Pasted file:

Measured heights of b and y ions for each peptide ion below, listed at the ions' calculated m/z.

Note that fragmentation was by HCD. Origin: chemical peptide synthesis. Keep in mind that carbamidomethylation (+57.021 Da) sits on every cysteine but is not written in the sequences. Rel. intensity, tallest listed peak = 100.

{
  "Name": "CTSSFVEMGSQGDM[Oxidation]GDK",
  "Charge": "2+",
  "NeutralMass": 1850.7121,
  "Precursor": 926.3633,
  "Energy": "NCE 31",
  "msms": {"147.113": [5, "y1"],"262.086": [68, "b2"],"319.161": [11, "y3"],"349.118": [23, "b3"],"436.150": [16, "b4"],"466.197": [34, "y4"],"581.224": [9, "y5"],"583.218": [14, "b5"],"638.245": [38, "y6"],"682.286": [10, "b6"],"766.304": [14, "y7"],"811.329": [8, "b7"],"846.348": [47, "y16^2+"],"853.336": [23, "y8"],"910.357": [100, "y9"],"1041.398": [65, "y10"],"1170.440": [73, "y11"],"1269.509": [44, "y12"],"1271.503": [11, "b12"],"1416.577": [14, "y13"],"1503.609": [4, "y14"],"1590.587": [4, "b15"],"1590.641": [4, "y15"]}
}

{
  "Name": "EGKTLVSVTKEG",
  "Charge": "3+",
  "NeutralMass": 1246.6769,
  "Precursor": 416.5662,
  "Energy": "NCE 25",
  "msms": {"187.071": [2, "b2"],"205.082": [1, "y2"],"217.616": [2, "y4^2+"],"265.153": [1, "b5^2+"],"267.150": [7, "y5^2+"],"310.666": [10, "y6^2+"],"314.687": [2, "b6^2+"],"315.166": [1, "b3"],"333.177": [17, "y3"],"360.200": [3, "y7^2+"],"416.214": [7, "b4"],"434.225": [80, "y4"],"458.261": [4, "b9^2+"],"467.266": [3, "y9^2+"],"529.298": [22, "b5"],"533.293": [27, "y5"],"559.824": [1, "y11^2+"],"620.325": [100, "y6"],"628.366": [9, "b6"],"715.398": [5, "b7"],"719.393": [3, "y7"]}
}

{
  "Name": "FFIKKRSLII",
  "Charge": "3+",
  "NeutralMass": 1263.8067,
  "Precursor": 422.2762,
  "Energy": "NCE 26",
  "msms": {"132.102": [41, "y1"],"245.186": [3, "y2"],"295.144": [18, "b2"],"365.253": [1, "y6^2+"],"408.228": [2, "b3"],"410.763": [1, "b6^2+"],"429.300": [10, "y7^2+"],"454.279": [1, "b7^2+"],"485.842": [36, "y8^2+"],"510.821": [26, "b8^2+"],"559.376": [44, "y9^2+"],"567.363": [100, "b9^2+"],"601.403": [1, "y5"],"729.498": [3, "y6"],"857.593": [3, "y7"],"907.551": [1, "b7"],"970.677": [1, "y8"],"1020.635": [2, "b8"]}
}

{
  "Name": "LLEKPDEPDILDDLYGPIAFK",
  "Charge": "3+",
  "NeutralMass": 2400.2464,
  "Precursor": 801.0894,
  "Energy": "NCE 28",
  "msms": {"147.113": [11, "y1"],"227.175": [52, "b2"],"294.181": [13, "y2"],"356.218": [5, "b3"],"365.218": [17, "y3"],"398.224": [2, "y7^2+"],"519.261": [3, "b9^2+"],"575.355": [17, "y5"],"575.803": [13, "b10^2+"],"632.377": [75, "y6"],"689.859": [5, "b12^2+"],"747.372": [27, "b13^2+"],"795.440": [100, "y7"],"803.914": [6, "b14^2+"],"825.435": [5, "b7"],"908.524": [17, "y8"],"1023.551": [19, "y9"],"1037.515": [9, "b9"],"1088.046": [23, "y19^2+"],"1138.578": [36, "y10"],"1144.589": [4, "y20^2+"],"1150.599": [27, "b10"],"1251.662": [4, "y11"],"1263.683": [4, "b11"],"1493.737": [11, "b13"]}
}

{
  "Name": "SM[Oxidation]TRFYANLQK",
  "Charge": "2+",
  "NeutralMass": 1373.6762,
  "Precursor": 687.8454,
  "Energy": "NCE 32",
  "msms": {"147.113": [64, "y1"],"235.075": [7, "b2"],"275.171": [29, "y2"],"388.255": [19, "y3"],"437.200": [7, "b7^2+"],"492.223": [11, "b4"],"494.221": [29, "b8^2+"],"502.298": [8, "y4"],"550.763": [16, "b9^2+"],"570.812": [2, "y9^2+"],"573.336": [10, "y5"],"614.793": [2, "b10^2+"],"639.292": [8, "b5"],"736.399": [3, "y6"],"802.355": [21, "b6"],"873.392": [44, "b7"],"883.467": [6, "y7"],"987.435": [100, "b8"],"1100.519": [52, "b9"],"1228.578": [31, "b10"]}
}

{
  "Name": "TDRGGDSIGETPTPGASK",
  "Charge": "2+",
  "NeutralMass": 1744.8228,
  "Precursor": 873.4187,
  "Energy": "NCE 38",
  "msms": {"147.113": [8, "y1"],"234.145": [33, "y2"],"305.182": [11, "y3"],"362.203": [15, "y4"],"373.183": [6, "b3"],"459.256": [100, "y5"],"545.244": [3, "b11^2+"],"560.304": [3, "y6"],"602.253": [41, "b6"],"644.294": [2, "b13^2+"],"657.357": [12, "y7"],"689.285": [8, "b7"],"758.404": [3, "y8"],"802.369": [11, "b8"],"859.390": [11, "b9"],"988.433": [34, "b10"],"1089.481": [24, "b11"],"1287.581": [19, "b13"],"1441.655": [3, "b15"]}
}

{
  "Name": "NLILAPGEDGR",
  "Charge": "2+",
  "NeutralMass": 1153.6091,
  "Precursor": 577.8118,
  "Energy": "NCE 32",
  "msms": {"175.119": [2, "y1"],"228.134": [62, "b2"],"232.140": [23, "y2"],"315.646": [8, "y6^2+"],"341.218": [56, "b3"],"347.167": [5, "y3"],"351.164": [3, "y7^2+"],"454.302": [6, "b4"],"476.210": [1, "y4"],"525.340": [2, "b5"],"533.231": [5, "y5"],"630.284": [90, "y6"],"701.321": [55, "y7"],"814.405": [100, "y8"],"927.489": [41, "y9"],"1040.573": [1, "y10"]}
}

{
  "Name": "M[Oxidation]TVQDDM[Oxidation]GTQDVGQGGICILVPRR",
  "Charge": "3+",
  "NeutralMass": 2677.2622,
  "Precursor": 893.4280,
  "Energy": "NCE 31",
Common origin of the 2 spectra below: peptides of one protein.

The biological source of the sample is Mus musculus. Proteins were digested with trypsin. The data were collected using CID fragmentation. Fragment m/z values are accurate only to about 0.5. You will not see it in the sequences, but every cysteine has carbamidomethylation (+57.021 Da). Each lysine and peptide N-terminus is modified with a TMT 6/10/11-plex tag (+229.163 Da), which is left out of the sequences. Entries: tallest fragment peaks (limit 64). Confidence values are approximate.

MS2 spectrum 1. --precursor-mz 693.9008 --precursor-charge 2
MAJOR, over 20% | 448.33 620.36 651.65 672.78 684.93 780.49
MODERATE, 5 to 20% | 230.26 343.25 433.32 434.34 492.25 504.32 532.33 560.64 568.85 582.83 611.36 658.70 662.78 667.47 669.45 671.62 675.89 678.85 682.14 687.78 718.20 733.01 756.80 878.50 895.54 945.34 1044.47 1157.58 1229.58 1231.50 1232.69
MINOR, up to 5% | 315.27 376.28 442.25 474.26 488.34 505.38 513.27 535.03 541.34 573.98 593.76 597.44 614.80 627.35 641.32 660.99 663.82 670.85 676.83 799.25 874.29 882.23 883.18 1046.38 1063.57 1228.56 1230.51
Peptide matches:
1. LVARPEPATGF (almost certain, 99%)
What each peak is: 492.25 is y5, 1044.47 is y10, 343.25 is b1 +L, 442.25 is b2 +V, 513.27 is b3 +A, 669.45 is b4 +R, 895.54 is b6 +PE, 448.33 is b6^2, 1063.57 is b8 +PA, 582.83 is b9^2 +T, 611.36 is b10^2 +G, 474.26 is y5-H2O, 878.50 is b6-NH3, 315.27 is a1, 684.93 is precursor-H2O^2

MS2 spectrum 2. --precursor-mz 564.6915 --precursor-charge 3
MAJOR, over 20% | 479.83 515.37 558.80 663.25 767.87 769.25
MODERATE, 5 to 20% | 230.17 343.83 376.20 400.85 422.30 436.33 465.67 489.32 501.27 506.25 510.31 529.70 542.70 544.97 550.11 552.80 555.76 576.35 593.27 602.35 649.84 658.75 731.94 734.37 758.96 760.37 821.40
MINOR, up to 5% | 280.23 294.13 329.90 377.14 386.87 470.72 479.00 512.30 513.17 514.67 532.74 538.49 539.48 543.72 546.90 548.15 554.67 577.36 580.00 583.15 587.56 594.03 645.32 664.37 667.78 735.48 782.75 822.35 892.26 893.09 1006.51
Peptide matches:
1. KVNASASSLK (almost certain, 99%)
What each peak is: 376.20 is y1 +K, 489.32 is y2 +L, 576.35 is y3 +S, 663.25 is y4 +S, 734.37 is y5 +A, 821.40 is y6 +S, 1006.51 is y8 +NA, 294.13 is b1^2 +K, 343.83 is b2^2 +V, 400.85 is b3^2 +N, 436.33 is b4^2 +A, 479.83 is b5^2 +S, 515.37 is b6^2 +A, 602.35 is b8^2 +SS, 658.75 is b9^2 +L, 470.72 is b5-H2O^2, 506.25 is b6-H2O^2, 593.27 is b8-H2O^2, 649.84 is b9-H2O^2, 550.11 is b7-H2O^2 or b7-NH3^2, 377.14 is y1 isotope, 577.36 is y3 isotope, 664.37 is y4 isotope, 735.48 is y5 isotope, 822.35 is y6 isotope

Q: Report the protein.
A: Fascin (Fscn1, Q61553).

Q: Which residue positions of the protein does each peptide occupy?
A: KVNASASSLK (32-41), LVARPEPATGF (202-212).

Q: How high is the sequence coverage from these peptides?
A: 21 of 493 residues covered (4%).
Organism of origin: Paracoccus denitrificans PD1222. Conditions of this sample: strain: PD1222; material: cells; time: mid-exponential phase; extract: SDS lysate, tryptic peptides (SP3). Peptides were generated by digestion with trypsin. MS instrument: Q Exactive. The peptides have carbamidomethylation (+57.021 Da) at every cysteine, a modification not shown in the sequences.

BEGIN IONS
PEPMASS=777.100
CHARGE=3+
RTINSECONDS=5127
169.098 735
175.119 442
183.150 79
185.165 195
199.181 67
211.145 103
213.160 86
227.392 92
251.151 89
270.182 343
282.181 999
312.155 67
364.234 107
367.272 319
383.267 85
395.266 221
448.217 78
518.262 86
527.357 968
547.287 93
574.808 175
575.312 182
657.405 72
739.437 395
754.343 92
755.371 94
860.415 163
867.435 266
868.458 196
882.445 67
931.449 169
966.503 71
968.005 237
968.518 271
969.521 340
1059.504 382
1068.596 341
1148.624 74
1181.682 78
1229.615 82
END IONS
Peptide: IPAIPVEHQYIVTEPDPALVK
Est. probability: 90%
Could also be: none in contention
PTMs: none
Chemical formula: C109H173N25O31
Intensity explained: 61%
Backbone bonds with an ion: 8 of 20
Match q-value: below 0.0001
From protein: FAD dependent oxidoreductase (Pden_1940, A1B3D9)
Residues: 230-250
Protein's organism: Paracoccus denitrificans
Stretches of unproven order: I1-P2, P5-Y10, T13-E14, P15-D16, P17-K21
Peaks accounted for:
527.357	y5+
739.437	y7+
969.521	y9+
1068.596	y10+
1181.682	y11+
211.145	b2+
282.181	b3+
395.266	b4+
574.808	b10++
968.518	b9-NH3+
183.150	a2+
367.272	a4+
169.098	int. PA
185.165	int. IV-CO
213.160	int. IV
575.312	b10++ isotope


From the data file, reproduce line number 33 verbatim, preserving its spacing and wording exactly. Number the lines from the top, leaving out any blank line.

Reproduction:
  "msms": {"147.113": [11, "y1"],"227.175": [52, "b2"],"294.181": [13, "y2"],"356.218": [5, "b3"],"365.218": [17, "y3"],"398.224": [2, "y7^2+"],"519.261": [3, "b9^2+"],"575.355": [17, "y5"],"575.803": [13, "b10^2+"],"632.377": [75, "y6"],"689.859": [5, "b12^2+"],"747.372": [27, "b13^2+"],"795.440": [100, "y7"],"803.914": [6, "b14^2+"],"825.435": [5, "b7"],"908.524": [17, "y8"],"1023.551": [19, "y9"],"1037.515": [9, "b9"],"1088.046": [23, "y19^2+"],"1138.578": [36, "y10"],"1144.589": [4, "y20^2+"],"1150.599": [27, "b10"],"1251.662": [4, "y11"],"1263.683": [4, "b11"],"1493.737": [11, "b13"]}